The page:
Indifference to the salvation of one’s soul is an evil prevalent in every age. Many wrap themselves up the world and little consider their larger purpose and destiny after death. The Gospel this Sunday warns us not to fall into that trap. Lets confess any ways we neglect to nourish our soul’s welfare..
“Many are called but few chosen”. When I was young we’d say: “many are cold but few are frozen”. The few who are frozen, doing little to fan the flame of God within, seem to have swelled today. Falling mass attendance, the rise of militant secularism, attacks on the church, the number of lapsed Catholics or other Christians rising. All point to a crisis among the redeemed. Hence the urgency of the question posed in our Gospel: “will there be only a few saved?”. Jesus’s answer is scant comfort for free-wheeling liberals: “strive to enter by the narrow gate”. Here He identifies a key cause of falling from grace, affluent worldliness. For the narrow gate was for the poor in Jerusalem, the wider gate was for the rich. He might well be criticizing our nation where as we get richer our moral gates seems to get wider and our faith weaker. God forbid he’ll say to our generation: “away from me you wicked men, I do not know you”. Yet the hopeful word in the Gospel is “strive”, he recognizes our weakness too.
Visiting a hospital recently I tended to agreed with a patient who thought we’d gone mad now with money, drink, cars, self. Our ancestors entered by the poor gate yet were more chosen and faithful. But there’s nothing new about the link between affluence and godlessness. Jesus had to warn the Pharisees, living in towers of arrogant wealth and power, that others less well-off would enter the kingdom before them. They risked by their behavior being cast out into the darkness after death where there would be endless “weeping and grinding of teeth”.
We dare not say rightly so, and be complacent, for the warning is also addressed to us. The despised of the world may go into heaven before us too. We may wonder why Christ was so explicit in this, but it was out of love that he gave this admonition to all. He wants all to be saved, especially those most at risk, those who through greedy hardness of heart risk exclusion from paradise: “thieves and prostitutes will make their way into heaven before you”, He warns. This warning holds good for today when many of our affluent generation, blinded by the world, think they don’t need God’s guidance anymore. But this Gospel is a warning not just to the rich but a reminder to all that we shouldn’t presume on heaven. As St.Paul says we must work out our salvation in “fear and trembling”. Christians are the chosen, but if much is given to us, much will be required of us. The great banquet of the body of Christ is laid before us every Sunday, but many are too busy to come to this miracle of grace. Third-world poor flock to the church, while many long time in chosen Europe, casually walk away from their heritage and almost flaunt the fact. But the recession is bringing many down earth. Christ’s words should bring us to our senses spiritually also. Its because he loves us that he warns us that “the last will be first and the first last”. We cannot despise God, his church, and follow the world’s corrupt ways, and yet presume on heaven. God is merciful but people now think that heaven is our choice at death; rejecting God in life we’ll also do so at death. The way to ensure against that is to be faithful throughout life, keeping the white garment of our baptism intact as we promised also at confirmation. So that when Christ comes we’ll inevitably make the right choice, go out to meet him with all the saints. Mother Theresa says success in life is in being faithful. For the godless values of this world fade to dust at last leaving us empty; but Christ is lord of love, truth, and salvation for happiness here and forever and ever. So as God’s own, staying by him despite the evil one’s wiles, let’s profess our faith.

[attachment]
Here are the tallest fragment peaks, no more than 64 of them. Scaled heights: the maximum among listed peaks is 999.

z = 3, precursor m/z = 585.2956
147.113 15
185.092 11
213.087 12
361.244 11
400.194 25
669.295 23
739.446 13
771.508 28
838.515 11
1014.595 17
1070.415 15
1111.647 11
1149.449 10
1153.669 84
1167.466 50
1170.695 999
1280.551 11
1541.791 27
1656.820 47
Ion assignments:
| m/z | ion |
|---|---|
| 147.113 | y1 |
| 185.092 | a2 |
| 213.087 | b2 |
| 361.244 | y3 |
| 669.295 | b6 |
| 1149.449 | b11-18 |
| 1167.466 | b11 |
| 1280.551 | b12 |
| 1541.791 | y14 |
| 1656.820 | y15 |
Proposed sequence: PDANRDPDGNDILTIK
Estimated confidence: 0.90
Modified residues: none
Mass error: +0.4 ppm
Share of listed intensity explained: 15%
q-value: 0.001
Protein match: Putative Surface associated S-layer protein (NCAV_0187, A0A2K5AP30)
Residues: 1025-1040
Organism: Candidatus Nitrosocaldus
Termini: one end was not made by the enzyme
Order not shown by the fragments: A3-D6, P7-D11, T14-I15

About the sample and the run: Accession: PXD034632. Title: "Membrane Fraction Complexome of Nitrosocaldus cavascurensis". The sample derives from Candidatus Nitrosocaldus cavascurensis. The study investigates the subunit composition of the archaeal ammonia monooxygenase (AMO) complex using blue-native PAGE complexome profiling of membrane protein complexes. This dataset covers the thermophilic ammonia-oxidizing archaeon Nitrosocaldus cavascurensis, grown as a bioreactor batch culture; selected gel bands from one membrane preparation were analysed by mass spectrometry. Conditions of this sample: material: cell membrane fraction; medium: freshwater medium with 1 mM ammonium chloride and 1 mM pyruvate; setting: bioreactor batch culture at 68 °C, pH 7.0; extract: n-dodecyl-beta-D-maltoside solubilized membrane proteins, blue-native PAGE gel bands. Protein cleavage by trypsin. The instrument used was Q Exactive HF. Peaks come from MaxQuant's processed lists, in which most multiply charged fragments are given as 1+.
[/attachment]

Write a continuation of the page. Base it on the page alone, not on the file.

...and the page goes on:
Prayers of the faithful
For our holy Father, may he continue to remind people to enter in by the narrow gate of life, not the wide one of spiritual death..
For civil leaders that they may serve the spiritual as well as the physical and social needs of all..
For our youth that they may not be so swept away by the empty promises of the world, the flesh, and the devil so as to neglect their faith and the salvation of their immortal souls..
For ourselves, that in our homes and work places we may be lights of faith to our children and all those we meet..
For the sick, the old the lonely and the oppressed that they may remember that they are the chosen of God and through our love experience his love in their lives..
For the dead, that they may come to the salvation promised by the help of our prayers, and we pray especially for..
And we ask all these through Christ who is infinitely merciful and massively strives to brings all to the salvation his death and resurrection made possible, amen ..
The story of Faust, or Seadhna in Irish, might well be the Gospel of today. He sold his soul to Satan for 24 years of wealth and power. But the years went quickly, and all his wealth and pleasures palled. So as the time for giving up his soul nears he realizes how poor a bargain he has made. He has sacrificed happiness for all eternity for a few years of empty nothing. All of us today, lured from God and the church by vain concerns, might take that lesson also. As scripture says “make us know the shortness of our life that we may gain wisdom of heart”. Lets pray to our heavenly mother for that wisdom..Hail Mary.